By Jessica Connor
“We will no longer just hear the story of Africa University as it is told. We will witness it in person.”
With those words, S.C. Resident Bishop Jonathan Holston is leading South Carolina United Methodists 8,000 miles across the globe. They are heading on a mission to understand our conference s connection to Africa University and witness the launch of a new sustainable agriculture program by Africans for Africans.
Holston will lead the trip Jan. 13-20, 2014, to Johannesburg and Africa University, in Zimbabwe. The trip is planned and inspired with involvement from South Carolina native James Salley, associate vice chancellor for institutional advancement for Africa University, as well as the Rev. John Culp, pastor of Virginia Wingard Memorial United Methodist Church, Columbia, who recently helped construct a UMC in nearby Malawi.
The class of new clergy ordinands will be going, and all United Methodists across the state (clergy and laity) are invited and encouraged to attend. Registration is going on now.
South Carolina has been intimately involved with the 21-year-old Africa University since the beginning. A South Carolina couple (the Kennedys of Bennettsville) gave the very first gift to open the university, which is a private, international higher education institution founded in March 1992 by the global UMC. South Carolina supporters also helped construct the Bishop J. Lawrence McCleskey Faculty of Theology building and endowed four full scholarships in perpetuity for AU theology students.
But despite South Carolina s long history and investment with AU, Salley and Culp said the conference has never given 100 percent of its apportionments for the AU fund. For 2013, that amount is $38,445 for the whole conference “ just 29 cents a member annually.
Holston, Salley and Culp hope the trip will open people s eyes and hearts to the connection between South Carolina and AU, plus foster a new partnership for the better of the continent.
The January Africa University trip presents an extraordinary opportunity to experience the excitement of an international mission uniquely connected to South Carolina Methodism, Holston told the Advocate. Perspective will be enlarged and ministry strengthened for years to come because of what one will witness on this tour.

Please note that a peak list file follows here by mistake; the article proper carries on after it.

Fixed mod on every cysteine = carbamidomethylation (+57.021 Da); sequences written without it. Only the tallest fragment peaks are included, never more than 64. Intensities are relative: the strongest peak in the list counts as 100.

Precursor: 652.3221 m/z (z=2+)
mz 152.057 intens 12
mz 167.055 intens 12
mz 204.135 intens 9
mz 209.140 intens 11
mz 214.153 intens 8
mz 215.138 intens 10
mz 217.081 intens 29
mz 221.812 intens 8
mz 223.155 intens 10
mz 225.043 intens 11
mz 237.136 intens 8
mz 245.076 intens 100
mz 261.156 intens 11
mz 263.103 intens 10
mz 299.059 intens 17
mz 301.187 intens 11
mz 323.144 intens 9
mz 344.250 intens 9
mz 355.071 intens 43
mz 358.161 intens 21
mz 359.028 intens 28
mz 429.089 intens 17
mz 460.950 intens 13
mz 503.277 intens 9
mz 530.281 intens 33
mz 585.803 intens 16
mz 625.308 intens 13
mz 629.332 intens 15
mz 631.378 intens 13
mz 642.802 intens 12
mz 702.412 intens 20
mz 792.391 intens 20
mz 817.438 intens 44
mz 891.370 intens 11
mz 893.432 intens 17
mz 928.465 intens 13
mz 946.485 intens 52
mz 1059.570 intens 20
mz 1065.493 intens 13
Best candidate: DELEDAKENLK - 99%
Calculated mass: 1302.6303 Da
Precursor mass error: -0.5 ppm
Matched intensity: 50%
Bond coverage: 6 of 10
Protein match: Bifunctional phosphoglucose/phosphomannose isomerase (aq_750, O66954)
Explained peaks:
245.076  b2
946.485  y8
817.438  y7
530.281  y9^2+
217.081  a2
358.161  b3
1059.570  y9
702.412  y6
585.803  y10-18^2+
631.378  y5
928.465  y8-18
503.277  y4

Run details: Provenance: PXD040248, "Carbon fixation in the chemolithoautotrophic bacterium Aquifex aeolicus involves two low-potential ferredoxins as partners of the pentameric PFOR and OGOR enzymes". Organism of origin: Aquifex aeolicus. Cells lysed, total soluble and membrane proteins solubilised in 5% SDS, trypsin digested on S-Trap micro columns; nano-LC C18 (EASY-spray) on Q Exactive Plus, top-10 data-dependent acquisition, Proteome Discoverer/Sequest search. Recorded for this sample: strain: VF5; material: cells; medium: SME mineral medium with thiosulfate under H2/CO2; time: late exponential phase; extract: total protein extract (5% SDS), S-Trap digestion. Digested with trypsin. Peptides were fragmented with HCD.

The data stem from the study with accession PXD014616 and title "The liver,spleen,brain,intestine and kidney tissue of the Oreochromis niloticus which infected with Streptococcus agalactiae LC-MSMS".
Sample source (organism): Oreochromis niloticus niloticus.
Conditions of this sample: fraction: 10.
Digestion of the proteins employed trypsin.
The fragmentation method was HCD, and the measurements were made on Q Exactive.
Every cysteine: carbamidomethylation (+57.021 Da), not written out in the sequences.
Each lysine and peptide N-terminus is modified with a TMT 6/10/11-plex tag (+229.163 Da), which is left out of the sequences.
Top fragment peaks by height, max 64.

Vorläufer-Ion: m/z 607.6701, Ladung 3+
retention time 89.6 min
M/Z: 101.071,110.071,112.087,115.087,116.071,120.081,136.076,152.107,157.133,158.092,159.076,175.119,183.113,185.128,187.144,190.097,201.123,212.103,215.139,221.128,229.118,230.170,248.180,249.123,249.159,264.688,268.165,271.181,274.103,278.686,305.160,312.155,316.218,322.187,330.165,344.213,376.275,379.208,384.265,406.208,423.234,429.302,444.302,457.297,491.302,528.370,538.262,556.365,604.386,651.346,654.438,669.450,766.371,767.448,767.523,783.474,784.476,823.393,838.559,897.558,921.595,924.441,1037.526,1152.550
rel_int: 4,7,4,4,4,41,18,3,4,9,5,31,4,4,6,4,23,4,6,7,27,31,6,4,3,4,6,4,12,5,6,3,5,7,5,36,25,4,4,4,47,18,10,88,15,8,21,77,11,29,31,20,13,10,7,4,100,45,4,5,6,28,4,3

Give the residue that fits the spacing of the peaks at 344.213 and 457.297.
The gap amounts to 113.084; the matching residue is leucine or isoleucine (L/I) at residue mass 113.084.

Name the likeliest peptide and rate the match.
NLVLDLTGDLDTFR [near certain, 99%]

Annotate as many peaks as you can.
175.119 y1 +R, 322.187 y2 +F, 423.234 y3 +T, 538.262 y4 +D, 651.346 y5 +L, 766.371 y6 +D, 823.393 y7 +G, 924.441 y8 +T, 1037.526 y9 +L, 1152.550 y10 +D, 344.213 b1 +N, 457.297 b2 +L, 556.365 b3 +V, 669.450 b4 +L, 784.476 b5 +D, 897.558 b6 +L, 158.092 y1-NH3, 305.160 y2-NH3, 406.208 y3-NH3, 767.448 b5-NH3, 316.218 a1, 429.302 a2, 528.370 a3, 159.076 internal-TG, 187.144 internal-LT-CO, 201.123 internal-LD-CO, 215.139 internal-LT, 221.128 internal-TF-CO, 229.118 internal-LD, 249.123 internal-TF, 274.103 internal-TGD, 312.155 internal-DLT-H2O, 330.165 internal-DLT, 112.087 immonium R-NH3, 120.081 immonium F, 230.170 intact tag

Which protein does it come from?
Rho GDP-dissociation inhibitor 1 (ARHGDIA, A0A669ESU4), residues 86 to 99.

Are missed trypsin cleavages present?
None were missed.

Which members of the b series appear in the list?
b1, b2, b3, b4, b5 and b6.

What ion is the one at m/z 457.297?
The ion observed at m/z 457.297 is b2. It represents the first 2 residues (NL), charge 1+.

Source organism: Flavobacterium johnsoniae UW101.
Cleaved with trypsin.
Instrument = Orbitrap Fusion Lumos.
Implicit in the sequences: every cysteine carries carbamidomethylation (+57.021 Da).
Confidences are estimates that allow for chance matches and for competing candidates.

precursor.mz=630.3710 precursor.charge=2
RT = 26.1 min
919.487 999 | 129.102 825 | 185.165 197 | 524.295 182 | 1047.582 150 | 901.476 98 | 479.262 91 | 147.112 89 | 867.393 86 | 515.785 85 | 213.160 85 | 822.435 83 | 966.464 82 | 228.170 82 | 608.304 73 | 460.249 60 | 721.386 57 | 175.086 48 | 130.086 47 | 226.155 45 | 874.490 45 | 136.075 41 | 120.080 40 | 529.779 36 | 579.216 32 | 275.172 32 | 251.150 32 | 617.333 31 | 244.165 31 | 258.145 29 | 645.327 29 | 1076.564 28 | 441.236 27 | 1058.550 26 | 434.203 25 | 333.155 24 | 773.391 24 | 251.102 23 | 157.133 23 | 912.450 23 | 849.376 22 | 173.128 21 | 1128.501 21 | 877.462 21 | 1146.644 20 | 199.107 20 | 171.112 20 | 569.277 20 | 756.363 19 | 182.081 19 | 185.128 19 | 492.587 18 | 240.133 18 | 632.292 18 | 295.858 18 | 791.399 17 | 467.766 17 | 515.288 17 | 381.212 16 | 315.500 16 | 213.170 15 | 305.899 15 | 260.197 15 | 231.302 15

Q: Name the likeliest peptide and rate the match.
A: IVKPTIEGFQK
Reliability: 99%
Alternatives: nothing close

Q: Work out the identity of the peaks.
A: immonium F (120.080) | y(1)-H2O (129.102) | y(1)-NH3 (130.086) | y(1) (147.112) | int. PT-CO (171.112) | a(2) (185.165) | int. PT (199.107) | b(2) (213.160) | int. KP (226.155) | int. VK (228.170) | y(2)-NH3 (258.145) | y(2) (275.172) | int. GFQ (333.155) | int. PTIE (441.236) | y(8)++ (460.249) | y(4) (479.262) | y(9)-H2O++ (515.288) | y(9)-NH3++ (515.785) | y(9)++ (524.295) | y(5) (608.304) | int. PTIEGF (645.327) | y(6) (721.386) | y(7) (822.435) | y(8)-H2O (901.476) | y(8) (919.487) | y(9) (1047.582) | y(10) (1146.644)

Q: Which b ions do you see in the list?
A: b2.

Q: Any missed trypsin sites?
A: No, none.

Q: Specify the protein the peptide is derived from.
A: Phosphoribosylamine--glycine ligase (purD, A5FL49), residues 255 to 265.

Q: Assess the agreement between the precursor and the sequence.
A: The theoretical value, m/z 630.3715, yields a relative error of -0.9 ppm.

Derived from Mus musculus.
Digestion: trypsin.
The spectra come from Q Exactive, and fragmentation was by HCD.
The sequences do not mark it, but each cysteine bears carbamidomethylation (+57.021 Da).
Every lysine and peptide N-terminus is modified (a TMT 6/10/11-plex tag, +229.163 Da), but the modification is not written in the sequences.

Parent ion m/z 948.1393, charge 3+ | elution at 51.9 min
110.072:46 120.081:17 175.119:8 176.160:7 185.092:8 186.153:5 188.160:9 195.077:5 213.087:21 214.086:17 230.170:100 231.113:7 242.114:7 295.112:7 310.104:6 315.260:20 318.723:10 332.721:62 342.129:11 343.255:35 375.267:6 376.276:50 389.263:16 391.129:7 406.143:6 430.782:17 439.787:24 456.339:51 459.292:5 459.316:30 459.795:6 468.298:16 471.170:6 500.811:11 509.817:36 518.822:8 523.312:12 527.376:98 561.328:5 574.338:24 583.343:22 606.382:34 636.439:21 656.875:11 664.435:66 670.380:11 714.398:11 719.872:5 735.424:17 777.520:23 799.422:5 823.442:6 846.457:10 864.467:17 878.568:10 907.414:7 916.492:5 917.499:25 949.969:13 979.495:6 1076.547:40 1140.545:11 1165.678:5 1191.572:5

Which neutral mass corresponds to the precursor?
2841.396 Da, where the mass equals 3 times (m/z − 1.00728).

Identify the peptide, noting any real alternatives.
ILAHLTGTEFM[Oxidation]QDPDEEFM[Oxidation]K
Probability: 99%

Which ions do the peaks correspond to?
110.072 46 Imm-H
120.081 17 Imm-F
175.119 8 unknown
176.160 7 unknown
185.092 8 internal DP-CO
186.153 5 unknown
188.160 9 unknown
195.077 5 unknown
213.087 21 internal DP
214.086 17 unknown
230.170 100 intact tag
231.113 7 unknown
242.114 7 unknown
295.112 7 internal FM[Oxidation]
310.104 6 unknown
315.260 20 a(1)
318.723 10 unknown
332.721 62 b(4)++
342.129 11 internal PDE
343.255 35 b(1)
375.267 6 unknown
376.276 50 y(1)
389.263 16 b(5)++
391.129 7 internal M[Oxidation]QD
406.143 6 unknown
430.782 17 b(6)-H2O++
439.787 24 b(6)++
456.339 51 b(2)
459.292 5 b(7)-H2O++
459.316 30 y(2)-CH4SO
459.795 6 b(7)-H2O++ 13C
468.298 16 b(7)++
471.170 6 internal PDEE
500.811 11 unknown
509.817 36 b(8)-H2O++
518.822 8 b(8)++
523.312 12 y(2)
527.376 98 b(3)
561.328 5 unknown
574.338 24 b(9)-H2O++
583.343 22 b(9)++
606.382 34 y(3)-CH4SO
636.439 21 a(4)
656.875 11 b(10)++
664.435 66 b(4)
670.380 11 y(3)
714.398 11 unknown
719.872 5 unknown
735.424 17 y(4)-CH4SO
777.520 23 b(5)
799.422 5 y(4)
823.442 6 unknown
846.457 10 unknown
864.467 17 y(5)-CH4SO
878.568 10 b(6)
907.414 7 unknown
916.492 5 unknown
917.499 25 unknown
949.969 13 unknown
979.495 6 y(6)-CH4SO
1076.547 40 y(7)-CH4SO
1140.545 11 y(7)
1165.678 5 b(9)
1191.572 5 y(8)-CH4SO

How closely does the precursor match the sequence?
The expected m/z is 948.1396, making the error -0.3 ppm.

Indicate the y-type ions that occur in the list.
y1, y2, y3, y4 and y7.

Stopping hunger ˜from an African perspective
Not only will people be able to see what their dollars and commitment have done at AU for all of Africa, but they also will witness the beginning of a new sustainable agriculture program that has the potential to solve hunger problems long-term on the continent.
Inspired by all the good the S.C. Conference did through its successful S.C. Hunger Project at Annual Conference in June, AU faculty and administration decided to launch a major hunger relief effort to kick off while Holston and the South Carolina team are in Africa. Part of what S.C. did at Annual Conference was a one-day meal-packing event through Stop Hunger Now, raising nearly $170,000 for global and local hunger relief and sending 285,000 meals to people in need.
Led by AU Vice Chancellor Fanuel Tagwira, the Faculty of Agriculture and the Institute of Peace, Leadership and Governance are developing a new program that can deal with stopping hunger, but from an African perspective, Salley said.
We thought about launching a Stop Hunger Now program, doing what people in the U.S. are now doing and shipping meals to other countries, but when we looked at it and talked to our faculty and staff, we decided we would do something from an African perspective, a program that would have Africans doing for Africa, Salley said.